Harlem, wow. You made that crystal clear.  The  Idea is now on for me!  the script you mentioned really lays things out. It sounds like they feel shame and guilt only because they messed up and caused someone to abandon them, not because they care about us or how that affects us.  Ick!  Tactics... .Exactly.  I guess it's almost like a lazy, desperate student parroting information to a teacher to get a passing grade on the test, but in reality having no idea what they are talking about.  Learning how to take the test rather than understanding the material.  Maybe that's what they do with us--learn what actions they have to perform to make certain things go their way, but not really learning (or caring) what brings us happiness and what our needs are.  This helped immensely Harlem.  Idea
Logged
daybreak
***
Offline Offline

Posts: 177


« Reply #5 on: September 20, 2011, 04:06:10 PM »

HarlemGurl,

Great post!
Logged
2010
******
Offline Offline

Gender: Male
What is your sexual orientation: Straight
Posts: 808


« Reply #6 on: September 20, 2011, 05:41:50 PM »

There's an old saying: "Guilt is for what you do, Shame is for who you are."

Borderlines have pain/victimization schemas, they do feel intense shame and this surfaces in acting behaviors. Guilt is felt mostly by the *partners* of Borderlines, due to the rage they often experience during the inexplicable distortions of the Borderline's accusations.  Paradoxically Borderlines will accuse their partners of the very things they are guilty of. Those accusations by their very nature ARE guilt-producing to the partner.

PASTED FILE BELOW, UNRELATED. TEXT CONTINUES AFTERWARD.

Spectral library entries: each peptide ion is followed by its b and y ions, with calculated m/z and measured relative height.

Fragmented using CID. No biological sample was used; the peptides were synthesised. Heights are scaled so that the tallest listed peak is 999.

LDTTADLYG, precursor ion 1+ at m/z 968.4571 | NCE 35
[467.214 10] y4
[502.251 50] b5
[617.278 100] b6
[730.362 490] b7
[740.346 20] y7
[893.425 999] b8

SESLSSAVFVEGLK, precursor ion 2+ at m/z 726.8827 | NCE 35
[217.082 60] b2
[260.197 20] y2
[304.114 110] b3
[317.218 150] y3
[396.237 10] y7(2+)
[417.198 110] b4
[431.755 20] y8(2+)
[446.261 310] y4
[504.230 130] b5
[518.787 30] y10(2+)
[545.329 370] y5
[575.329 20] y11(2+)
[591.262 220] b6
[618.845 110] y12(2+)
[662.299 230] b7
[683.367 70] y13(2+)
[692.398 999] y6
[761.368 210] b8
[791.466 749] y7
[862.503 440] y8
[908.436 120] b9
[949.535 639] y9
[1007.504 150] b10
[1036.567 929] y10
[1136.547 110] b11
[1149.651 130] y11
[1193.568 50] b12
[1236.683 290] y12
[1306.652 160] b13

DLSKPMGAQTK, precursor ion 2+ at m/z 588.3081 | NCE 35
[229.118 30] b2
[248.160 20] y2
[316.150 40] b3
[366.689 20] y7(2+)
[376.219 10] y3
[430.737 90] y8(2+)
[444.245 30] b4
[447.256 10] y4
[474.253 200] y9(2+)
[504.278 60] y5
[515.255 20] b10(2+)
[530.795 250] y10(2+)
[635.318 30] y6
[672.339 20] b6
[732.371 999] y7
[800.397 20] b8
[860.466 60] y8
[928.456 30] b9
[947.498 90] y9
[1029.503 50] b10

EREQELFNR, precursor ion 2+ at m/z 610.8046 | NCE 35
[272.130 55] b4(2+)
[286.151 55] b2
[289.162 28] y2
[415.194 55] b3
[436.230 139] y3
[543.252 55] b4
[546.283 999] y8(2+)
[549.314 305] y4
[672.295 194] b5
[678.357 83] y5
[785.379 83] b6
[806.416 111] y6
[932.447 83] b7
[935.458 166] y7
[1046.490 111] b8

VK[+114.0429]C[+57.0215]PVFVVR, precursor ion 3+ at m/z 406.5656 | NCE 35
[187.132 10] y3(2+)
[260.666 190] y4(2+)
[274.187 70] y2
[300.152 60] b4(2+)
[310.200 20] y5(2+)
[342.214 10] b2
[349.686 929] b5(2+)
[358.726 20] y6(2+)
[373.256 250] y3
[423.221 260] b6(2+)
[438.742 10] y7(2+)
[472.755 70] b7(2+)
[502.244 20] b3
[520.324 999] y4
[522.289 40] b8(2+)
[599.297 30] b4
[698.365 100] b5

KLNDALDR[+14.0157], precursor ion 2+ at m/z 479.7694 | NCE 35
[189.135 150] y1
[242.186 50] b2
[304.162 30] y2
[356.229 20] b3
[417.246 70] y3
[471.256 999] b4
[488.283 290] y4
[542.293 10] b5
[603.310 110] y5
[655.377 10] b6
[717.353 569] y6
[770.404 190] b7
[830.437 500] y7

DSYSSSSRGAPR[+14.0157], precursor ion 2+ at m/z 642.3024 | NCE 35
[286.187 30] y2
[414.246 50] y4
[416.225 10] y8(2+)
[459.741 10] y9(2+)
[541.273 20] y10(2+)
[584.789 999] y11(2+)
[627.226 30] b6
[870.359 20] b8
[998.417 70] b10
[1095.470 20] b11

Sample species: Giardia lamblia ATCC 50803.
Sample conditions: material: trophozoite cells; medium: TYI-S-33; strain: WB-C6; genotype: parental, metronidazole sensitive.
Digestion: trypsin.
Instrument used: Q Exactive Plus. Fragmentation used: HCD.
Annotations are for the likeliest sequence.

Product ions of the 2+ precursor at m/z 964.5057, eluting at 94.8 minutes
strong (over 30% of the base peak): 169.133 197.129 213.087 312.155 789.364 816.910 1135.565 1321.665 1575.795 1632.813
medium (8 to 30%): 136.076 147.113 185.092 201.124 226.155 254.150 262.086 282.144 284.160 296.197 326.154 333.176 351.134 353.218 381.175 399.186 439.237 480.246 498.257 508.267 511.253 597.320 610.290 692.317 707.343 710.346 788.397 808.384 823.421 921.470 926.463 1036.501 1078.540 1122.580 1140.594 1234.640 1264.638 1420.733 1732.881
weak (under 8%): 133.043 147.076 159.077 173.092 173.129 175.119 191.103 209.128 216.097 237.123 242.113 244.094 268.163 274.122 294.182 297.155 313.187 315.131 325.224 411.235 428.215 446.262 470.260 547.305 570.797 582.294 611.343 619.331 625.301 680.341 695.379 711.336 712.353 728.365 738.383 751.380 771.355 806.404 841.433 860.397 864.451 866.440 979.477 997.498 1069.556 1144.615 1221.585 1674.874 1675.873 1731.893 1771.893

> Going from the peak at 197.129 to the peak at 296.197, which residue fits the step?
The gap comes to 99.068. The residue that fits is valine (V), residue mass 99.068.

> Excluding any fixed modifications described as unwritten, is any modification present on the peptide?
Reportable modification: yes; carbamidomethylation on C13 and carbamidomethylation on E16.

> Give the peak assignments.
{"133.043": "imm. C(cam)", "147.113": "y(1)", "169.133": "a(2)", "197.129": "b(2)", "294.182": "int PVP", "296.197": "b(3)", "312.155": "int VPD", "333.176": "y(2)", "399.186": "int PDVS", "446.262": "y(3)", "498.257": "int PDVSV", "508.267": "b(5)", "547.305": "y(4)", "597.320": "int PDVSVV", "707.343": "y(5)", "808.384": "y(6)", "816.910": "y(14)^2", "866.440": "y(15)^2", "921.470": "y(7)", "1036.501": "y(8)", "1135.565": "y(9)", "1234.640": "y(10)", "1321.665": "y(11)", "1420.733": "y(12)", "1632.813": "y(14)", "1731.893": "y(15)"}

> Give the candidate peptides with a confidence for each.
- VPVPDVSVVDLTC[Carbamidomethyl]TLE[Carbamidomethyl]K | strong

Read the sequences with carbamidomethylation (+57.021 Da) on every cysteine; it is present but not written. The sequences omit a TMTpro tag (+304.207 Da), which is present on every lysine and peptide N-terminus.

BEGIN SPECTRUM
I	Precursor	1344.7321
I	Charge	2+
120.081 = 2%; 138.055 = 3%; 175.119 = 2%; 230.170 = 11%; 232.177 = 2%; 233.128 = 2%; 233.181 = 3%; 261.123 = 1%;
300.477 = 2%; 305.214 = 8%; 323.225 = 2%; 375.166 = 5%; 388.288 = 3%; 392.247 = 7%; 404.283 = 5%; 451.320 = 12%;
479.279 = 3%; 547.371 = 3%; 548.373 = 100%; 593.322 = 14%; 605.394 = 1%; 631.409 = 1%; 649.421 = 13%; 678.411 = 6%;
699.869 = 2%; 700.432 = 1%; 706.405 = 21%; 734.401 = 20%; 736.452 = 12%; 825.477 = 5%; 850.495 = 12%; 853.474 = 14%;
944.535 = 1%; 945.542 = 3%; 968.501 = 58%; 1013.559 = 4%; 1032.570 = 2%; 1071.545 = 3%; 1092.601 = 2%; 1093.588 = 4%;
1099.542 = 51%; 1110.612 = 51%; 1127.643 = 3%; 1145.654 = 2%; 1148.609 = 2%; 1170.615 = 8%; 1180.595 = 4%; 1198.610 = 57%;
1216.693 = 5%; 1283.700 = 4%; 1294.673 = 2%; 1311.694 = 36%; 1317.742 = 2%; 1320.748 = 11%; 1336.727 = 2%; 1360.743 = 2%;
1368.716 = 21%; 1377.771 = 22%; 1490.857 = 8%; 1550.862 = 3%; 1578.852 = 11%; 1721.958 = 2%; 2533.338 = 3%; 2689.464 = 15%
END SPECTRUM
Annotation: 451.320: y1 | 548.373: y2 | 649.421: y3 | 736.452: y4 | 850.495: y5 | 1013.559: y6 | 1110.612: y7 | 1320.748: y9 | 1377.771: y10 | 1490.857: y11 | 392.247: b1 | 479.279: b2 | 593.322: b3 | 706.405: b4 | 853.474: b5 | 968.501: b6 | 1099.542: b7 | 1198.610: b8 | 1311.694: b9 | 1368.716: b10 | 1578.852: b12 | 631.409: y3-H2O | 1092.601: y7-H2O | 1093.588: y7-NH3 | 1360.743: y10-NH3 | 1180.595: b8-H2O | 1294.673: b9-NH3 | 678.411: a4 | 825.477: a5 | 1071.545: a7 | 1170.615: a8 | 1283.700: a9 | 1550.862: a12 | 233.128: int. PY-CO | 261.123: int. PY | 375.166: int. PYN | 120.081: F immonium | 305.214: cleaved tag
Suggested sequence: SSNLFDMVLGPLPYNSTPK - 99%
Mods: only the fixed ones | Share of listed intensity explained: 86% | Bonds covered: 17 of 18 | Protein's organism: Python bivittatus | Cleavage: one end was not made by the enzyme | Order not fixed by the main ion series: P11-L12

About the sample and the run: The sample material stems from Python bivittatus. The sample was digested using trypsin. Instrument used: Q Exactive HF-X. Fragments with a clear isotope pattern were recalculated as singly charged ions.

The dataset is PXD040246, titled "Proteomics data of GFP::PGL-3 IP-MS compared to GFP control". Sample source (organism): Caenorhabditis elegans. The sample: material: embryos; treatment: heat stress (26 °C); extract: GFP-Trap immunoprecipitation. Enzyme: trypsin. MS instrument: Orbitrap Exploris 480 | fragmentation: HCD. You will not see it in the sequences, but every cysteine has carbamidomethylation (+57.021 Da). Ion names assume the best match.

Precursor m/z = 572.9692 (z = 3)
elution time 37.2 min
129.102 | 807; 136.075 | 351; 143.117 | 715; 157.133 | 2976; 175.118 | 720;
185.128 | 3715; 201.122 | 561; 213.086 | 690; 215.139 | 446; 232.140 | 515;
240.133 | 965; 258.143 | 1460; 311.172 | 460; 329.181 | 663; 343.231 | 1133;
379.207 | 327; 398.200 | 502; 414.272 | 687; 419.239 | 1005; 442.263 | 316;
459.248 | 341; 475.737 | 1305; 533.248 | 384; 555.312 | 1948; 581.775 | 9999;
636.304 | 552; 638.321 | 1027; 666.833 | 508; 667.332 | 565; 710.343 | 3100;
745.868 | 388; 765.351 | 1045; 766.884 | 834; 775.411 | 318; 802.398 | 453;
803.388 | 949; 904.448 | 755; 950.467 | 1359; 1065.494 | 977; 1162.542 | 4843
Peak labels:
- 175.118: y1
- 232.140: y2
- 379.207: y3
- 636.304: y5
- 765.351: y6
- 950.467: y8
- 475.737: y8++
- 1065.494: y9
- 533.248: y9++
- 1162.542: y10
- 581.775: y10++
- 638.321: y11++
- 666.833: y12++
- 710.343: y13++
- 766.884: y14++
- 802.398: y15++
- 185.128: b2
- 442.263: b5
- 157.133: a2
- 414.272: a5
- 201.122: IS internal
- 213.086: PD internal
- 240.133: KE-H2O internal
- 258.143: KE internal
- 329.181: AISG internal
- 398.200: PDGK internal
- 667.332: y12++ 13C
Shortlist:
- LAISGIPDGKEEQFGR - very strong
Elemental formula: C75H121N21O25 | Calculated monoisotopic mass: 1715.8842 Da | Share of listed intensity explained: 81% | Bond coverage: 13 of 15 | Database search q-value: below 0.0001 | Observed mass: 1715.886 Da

Since Borderlines are "as-if" personalities, they demand that people help them figure things out, similar to a parent-child system. This is where your guilt comes in handily.

Borderline guilt cannot possibly hold a candle to your guilt. Or to the shame of who they think they are- although you have a different thinking. The thoughts about what you think of them is predicated upon their perceptions of you as a punitive slavemaster and the abandoned or the angry child (the two part time selves that swing back and forth on the pendulum.) There isn't much of a feeling of responsibility or guilt there. Everything is a reaction to a supposed pre-set of plays which is the victimization schema of the Borderline.

Self-awareness of this schema is often protected from surfacing due to their dissociation. This is called their "self-protector" mode.

The reason that Borderlines are so difficult to treat in therapy, is that they often go into this detached self protector mode as it represents the "adult" self. The protector-that's the self that you see during a confrontation over lies. That's the adult you see when you try to get an apology.  The detached "self-protector" doesn't feel at all.  All you get is silence or avoidance of any conflict resolution.  You are a threat and the protector is shielding the part time children; one an angry child and the other an abandoned child.